What Really Goes on in the Day-to-Day Life of a Private Military Contractor?
Mykel Hawke recounts his experience working on the front lines of the Colombian Drug War
Mykel Hawke is a former Green Beret who followed his 12 years of service with 12 years in the Reserves. His unique experience and charisma made him an asset to Hollywood as well, where he became a go-to consultant on television and film productions, all while still working closely with the military. He has also authored several books on wilderness survival.
Following his active duty, Hawke worked in several war-torn countries as a military contractor. Here, he describes a deployment to Colombia during the height of the drug war. His story appears as told to Charles Thorp, and has been edited and condensed for clarity.
Back when I was in the special forces, the only way that you got into military contracting was by word of mouth. During my time in the army and then the Green Berets, I learned a lot of different skills. I started as a radio guy, then went into parachuting and first leadership school, studying everything from languages to tactics. I made myself my own little A-Team. I think because of that I was a good candidate for contracting work.
Not many people really know what military contractors do, and not many movies have gotten it right, so it can be hard to explain. But they are necessary, because the rules of our country and our great Constitution don’t allow for soldiers to be used as security for businesses. But when war happens, infrastructure is damaged. Corporations that risk returning to war zones to build infrastructure are at risk, and regular security is not going to cut it. They need military experience.
I was just coming back from my first job in Azerbaijan when an old buddy came to me saying they were going to Colombia. At that point in time the drug war was really escalating and the bad guys, aka the FARC [Revolutionary Armed Forces of Colombia], had a dangerous new tactic for making money. They would damage the oil lines, and if the oil companies tried to send people to fix it, they would kill them until they were paid a few millions dollars.
The FARC was also controlling the farmers in the area, threatening their lives to keep them growing cocaine in their fields, all while playing the good guys to the locals by spreading around the dirty money. Because of the politics at the time (it was 1996), the special forces group assigned to the area was not able to get involved with the situation directly. That was because most of their interactions were leading to firefights, and they were worried that it was going to develop into an international incident.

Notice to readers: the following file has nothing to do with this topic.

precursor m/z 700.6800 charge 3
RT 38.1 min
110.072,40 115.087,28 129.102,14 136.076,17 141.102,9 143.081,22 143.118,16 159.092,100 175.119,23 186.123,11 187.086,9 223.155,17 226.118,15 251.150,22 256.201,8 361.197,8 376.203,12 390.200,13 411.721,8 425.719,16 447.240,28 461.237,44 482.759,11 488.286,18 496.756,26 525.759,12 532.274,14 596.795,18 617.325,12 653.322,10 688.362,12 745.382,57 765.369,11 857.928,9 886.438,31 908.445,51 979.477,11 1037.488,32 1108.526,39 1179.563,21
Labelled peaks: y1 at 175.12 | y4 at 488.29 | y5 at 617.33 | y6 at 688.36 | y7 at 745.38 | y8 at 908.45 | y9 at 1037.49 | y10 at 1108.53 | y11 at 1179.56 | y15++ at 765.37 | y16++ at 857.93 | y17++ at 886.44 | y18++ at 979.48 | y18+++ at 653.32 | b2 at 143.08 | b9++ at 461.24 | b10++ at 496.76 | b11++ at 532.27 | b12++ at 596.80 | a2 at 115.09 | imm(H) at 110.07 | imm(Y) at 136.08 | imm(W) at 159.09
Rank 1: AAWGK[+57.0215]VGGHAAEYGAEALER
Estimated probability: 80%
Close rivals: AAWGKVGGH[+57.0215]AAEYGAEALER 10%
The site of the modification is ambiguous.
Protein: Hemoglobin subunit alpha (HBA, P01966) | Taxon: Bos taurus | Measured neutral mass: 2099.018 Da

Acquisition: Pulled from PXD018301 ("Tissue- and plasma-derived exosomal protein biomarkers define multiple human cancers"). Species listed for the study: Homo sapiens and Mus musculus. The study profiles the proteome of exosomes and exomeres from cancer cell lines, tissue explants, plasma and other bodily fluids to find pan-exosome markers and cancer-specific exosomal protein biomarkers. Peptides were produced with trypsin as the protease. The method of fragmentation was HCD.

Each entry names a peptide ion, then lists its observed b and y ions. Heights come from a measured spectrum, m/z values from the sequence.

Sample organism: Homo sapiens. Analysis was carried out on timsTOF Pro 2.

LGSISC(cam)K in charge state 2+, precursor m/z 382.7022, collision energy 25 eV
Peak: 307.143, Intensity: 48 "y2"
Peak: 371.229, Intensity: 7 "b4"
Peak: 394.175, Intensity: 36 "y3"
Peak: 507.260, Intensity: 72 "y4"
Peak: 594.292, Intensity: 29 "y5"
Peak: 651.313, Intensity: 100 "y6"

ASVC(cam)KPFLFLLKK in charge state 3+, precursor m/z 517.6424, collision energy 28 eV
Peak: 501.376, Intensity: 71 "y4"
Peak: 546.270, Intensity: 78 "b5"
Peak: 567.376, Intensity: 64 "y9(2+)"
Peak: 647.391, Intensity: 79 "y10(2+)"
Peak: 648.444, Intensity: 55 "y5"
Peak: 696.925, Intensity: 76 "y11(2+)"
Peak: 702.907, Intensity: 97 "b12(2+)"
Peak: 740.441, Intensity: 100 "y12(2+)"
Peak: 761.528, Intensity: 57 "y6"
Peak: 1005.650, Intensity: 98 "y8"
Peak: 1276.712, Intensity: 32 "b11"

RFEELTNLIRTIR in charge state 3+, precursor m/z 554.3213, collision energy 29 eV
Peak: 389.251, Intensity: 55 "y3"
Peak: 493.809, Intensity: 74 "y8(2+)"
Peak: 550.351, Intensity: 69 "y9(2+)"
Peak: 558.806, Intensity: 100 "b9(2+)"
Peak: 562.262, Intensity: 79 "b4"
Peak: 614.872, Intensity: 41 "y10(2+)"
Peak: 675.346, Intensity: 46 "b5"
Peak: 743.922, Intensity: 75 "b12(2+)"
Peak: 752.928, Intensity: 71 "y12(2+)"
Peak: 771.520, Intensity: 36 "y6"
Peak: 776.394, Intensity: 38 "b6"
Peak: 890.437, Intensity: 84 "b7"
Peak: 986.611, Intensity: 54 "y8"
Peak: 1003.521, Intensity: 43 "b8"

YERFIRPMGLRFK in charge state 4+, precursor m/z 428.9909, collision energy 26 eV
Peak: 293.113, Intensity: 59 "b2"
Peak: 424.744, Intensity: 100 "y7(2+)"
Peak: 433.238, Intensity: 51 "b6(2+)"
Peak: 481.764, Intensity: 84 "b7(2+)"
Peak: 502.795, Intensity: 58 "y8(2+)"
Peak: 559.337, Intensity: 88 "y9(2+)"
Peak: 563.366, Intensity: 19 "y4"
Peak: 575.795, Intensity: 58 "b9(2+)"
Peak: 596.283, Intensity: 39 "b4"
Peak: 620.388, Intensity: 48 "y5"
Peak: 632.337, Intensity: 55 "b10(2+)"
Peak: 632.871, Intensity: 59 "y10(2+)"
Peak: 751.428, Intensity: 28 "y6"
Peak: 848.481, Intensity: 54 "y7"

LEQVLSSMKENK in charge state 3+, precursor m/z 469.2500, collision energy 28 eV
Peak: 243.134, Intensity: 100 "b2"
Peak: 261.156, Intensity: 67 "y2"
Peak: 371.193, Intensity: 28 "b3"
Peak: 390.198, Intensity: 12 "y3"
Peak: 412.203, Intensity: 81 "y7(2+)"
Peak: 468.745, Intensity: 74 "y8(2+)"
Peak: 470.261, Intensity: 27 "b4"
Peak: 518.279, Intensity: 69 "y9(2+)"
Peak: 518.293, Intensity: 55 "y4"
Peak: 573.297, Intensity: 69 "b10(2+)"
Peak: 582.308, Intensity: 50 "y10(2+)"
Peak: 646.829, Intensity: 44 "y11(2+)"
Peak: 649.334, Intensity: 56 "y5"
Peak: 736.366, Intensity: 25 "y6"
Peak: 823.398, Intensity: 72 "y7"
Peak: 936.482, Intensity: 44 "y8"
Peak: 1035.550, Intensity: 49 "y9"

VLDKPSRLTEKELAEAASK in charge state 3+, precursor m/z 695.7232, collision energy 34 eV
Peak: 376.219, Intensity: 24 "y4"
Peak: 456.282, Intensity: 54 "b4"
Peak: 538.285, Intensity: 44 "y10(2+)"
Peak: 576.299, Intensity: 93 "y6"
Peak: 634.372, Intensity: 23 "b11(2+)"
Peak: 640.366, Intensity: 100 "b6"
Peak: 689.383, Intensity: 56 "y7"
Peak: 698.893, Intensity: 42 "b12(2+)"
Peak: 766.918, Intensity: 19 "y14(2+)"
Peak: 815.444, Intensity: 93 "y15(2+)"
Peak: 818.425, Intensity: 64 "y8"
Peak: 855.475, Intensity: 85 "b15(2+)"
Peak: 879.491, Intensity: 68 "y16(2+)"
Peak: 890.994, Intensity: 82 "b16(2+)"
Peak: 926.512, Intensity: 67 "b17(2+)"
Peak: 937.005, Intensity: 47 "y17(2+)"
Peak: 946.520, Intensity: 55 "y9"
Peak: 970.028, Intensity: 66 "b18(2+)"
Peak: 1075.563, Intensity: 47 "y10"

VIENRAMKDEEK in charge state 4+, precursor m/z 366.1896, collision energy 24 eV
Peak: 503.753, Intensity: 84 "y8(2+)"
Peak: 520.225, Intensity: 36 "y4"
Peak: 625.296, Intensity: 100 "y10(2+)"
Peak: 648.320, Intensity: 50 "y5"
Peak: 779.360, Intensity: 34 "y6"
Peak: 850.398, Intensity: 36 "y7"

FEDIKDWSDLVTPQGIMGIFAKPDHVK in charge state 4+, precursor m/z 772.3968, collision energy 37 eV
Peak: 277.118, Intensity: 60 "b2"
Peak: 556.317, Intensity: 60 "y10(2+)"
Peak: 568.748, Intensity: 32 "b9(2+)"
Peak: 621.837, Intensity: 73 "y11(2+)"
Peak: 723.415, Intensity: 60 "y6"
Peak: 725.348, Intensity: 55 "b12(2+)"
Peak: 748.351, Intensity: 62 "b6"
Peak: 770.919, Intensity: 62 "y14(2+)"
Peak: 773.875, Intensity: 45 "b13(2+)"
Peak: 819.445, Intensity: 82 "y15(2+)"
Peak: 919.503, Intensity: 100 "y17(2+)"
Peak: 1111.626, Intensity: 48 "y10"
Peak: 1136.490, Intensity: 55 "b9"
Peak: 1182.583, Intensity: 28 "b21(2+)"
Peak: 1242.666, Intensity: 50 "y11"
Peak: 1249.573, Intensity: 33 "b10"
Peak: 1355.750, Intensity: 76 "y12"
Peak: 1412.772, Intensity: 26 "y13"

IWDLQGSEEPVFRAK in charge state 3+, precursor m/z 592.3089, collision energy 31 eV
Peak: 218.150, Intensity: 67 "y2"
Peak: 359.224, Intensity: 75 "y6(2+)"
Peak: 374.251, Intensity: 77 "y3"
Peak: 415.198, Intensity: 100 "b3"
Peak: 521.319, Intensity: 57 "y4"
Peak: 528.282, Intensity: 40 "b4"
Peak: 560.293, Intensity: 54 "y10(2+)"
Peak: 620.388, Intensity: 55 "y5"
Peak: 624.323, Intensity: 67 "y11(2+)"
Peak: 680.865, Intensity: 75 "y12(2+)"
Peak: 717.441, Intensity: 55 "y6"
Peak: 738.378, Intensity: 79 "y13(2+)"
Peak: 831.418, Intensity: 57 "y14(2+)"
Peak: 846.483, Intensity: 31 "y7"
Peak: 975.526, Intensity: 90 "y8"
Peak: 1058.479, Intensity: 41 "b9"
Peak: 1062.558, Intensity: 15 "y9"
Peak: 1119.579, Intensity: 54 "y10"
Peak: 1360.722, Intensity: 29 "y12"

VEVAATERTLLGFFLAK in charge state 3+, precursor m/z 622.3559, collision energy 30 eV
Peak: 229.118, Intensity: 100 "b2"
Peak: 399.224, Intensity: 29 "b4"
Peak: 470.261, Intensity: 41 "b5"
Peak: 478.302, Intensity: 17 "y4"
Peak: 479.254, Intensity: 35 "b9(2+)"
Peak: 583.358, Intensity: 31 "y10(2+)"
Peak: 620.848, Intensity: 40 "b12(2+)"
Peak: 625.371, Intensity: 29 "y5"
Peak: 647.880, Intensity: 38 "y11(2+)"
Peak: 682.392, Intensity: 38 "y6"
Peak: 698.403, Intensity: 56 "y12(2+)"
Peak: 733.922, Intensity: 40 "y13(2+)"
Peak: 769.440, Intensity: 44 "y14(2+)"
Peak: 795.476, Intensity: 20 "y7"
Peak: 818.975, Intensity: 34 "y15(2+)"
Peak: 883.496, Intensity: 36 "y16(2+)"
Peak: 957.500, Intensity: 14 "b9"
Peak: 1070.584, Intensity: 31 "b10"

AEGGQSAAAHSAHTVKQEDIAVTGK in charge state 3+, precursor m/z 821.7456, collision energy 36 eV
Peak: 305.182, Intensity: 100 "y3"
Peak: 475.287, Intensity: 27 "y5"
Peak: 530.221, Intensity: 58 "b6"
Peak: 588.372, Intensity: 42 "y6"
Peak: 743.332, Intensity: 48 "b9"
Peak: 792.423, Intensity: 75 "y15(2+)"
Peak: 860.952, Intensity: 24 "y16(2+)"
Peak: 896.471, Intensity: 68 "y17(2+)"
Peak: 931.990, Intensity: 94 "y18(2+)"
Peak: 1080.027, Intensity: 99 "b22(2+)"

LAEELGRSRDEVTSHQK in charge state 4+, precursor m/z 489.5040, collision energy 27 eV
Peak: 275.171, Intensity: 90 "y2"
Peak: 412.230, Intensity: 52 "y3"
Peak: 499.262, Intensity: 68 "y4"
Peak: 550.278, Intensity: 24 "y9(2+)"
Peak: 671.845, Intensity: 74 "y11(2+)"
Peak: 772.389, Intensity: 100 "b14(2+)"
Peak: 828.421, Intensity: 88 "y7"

So they needed a group of contractors down there to protect the workers, as well as to help destroy the coke labs that the FARC were involved in. They came to me because they needed a combat search-and-rescue medic who had a good clearance level and the ability to speak Spanish. I always wanted to serve however I could, and I had schooled to be a medic during Desert Storm. It seemed like a way I could really help. I said sign me up.
I was told that I would be living in a jungle basecamp for three months at a time, and that I could only bring one bag. I packed all my medical supplies, communications equipment, survival gear, and personal tactical items. I was living with my girlfriend in Vegas at the time, and flew out of Nevada into Colombia on a tourist visa. The guidance was to lay as low as possible during the flight and at the airport, doing nothing that could get you kidnapped or killed.
I already am mistaken for being Latino, but I dyed my hair dark just to really make sure I didn’t stick out in any way. Being able to speak the language helped assure that there were no issues during the arrival. Once in the country, I went to my hotel and got a good night’s sleep. Early the next morning I reported to the American embassy, where I met with the staff and got a security briefing. From the embassy, they flew me out in a military aircraft over the mountains, and into the jungle.
I remember expecting that we were going to be living in tents by a river with no hot water, so the little jungle base camp that I flew into was a welcome surprise. There was an airfield where we could get supplies in from the embassy, a chow hall, barracks and even a little spot with a foosball table. There was even a tiny television that only got Spanish-speaking channels. They hooked me up with my military gear and weapons when I got there.